The job of a hospital chaplain is an emotional rollercoaster that can run from hopeful highs to grieving lows with a gamut of feelings in between. Typically, it’s all in a day’s work, and chaplains like CHI Mercy’s Tim Skelly are trained and ready to help patients and staff through whatever any particular day will bring.
But nothing could have prepared Skelly for the seemingly endless days he and the entire Mercy staff endured when an already difficult 2021 turned unimaginable due to the impact of the Covid 19 Delta variant.
“It was a pretty scary couple of months,” Skelly says, “but it was also inspiring to see how incredible the Mercy staff was during that time. Seeing so many people rise up during a time like that made me realize I work with some of the most incredible people on the planet.”
As one of Mercy’s chaplains, Skelly’s role is to provide support to patients, families and staff alike. He is the only full-time member of the hospital’s pastoral care department but is supported by the part-time assistance of Father Cletus Osuji and chaplains Sabin Gautreau and Derick Anderson. During the most trying days of 2021, he and his team also received invaluable help from two bereavement chaplains from the National Guard.
“They provided important help in the hospital outside of the ICU/PCU (intensive care and progressive care units), where I was spending most of my time,” Skelly says.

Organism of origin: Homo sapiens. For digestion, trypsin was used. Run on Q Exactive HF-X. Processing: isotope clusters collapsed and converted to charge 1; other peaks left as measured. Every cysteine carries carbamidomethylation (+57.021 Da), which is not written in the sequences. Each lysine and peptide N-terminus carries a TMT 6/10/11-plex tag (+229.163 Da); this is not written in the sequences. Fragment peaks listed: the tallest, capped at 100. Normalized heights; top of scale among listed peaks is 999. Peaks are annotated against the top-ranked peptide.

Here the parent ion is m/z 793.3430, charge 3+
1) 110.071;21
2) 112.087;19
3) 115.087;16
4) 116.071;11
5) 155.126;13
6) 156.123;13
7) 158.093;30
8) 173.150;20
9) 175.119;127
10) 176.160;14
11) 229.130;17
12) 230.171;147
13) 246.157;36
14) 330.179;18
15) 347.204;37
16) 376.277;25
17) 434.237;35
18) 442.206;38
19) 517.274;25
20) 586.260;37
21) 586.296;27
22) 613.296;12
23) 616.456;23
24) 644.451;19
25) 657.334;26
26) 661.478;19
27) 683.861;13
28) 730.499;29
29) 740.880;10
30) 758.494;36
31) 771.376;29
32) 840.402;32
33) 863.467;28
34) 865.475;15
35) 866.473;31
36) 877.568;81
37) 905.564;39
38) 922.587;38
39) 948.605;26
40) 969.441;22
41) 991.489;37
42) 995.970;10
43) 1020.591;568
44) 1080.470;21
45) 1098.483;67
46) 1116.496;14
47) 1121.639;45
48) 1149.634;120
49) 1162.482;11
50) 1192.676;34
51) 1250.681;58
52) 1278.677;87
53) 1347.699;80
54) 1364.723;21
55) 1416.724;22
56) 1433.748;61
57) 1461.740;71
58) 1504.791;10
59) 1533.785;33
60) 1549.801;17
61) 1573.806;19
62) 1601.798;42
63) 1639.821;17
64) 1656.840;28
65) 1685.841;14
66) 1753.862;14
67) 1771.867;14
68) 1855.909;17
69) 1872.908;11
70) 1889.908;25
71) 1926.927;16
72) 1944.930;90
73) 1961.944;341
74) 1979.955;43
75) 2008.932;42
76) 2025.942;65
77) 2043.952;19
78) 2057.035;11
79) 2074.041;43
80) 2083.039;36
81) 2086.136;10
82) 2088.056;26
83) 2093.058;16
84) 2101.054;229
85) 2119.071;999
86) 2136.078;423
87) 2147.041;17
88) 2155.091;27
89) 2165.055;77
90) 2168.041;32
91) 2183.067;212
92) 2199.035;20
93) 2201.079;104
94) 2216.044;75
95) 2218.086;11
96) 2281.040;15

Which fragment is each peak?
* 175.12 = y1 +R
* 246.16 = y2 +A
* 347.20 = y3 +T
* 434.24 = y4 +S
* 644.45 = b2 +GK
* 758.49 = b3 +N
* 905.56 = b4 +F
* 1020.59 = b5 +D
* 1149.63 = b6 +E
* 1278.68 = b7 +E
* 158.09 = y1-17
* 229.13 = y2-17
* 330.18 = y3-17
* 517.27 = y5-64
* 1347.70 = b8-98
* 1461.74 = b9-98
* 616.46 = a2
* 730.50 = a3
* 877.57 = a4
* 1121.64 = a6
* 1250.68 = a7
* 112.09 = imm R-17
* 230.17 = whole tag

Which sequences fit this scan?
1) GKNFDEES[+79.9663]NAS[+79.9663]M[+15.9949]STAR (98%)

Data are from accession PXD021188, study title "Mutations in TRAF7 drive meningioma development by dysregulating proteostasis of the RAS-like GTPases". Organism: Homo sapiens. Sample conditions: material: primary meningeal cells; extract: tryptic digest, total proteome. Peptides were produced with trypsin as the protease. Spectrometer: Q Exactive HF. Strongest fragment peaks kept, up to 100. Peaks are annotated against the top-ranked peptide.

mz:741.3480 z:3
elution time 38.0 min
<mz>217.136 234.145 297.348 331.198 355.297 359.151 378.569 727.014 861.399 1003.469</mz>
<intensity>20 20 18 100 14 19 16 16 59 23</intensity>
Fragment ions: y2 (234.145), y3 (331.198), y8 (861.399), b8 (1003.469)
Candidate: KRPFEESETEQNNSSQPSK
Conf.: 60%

Skelly and his team did their best to provide encouragement and support to patients and families, either at the bedside or over the phone, since family members often could not be present with their hospitalized loved ones. “I spent a lot of time holding my phone next to patients’ ears, talking with or praying with them and their families.”
Even though it was an extremely trying time, Skelly says there were many moments of “wonder and amazement.”
“It was a time when I got to see a lot of strength and faith and family connection,” he says.
The experience also led to Skelly and others on the Mercy staff forging their own deep connections with families, many of which he says he still maintains.
Skelly says he grew in his faith and gained an even greater appreciation for the people he works with than he had before.
“I was so impressed by the strength of the Mercy team and the leadership of our administration,” he says. “It also was a confirmation of the faith that I have, which was as powerful and helpful as I had always hoped it would be through a difficult time like this. And I learned so much about the resilience of humanity that enabled so many people to push through some dark days and still carry on and find meaning and see goodness.”